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Background: Of the 36 cases of human rabies that have occurred in the United States since 1980, 12 (33%) were presumed to have been acquired abroad. In the United States, it is recommended that international travelers likely to come in contact with animals in canine rabies-enzootic areas that lack immediate access to appropriate medical care, including vaccine and rabies immune globulin, should be considered for preexposure prophylaxis. In 1992, the death of an American missionary who had contracted rabies while stationed in Bangladesh highlighted this high-risk group.

Methods: To assess their knowledge of rabies risk, rabies exposures, and compliance with preventive recommendations, we asked 695 missionaries and their family members to complete questionnaires about their time stationed abroad.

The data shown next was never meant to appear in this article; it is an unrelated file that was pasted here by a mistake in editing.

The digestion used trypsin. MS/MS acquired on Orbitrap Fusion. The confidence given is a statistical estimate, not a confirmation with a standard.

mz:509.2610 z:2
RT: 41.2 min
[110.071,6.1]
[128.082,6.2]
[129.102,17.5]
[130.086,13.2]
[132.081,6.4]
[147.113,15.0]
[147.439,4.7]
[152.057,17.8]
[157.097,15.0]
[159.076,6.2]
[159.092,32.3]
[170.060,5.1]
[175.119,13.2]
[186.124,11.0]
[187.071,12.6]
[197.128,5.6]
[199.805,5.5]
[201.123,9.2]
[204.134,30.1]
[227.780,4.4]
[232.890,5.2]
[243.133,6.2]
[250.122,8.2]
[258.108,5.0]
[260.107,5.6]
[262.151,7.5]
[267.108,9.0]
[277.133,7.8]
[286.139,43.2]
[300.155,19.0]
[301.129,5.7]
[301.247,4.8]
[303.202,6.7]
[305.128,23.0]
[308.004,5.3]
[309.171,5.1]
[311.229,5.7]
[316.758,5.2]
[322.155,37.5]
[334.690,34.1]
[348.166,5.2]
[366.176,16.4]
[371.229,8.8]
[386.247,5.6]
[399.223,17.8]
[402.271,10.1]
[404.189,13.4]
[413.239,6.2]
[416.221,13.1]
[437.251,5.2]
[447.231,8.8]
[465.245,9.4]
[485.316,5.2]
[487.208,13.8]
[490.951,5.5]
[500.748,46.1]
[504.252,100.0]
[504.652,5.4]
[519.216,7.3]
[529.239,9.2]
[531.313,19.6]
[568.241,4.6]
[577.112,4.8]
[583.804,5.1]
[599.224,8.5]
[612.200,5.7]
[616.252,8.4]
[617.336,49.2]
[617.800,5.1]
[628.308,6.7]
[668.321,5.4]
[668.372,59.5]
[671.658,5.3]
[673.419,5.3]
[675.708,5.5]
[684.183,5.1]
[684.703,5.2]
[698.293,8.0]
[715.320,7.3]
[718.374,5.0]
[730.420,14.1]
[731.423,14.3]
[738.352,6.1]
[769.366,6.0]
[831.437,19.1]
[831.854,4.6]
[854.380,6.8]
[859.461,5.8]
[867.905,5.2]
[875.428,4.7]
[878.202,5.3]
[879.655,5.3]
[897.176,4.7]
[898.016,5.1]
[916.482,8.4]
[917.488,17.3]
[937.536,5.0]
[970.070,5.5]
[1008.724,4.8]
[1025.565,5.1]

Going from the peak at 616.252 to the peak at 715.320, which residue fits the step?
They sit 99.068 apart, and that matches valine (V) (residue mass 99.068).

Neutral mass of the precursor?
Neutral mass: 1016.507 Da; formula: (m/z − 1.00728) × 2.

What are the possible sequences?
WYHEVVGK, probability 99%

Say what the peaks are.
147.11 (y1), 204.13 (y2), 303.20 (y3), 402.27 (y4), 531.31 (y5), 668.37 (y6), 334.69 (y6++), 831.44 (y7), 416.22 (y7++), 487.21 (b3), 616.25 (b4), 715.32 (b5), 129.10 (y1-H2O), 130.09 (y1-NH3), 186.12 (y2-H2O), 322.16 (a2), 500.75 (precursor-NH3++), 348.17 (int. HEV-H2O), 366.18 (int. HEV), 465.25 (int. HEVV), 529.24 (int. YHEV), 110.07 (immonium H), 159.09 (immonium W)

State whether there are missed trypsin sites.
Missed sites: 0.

Results: Of the 293 respondents stationed in countries where rabies is endemic, 37% reported prior knowledge of the presence of rabies in their country of service. Only 28% of the personnel stationed in rabies-endemic countries received preexposure prophylaxis. Having preexposure prophylaxis specifically recommended increased the likelihood of actually receiving it (O.R. 15.6, 95%CI 7.4 – 34.9). There were 38 reported exposures (dogs = 66%, another human = 20%), proven or presumed to be rabid. Three of the people exposed received rabies immune globulin and vaccine; 11 received vaccine alone; 8 received only basic first aid, and 16 received no treatment.

Conclusions: Although American missionaries stationed abroad are at an increased risk for exposure to rabies, compliance with established preventive measures was low. Prior to being stationed abroad, an educational rabies-prevention briefing, including encouragement to receive preexposure prophylaxis, could be an effective intervention for missionaries to decrease their risk of rabies.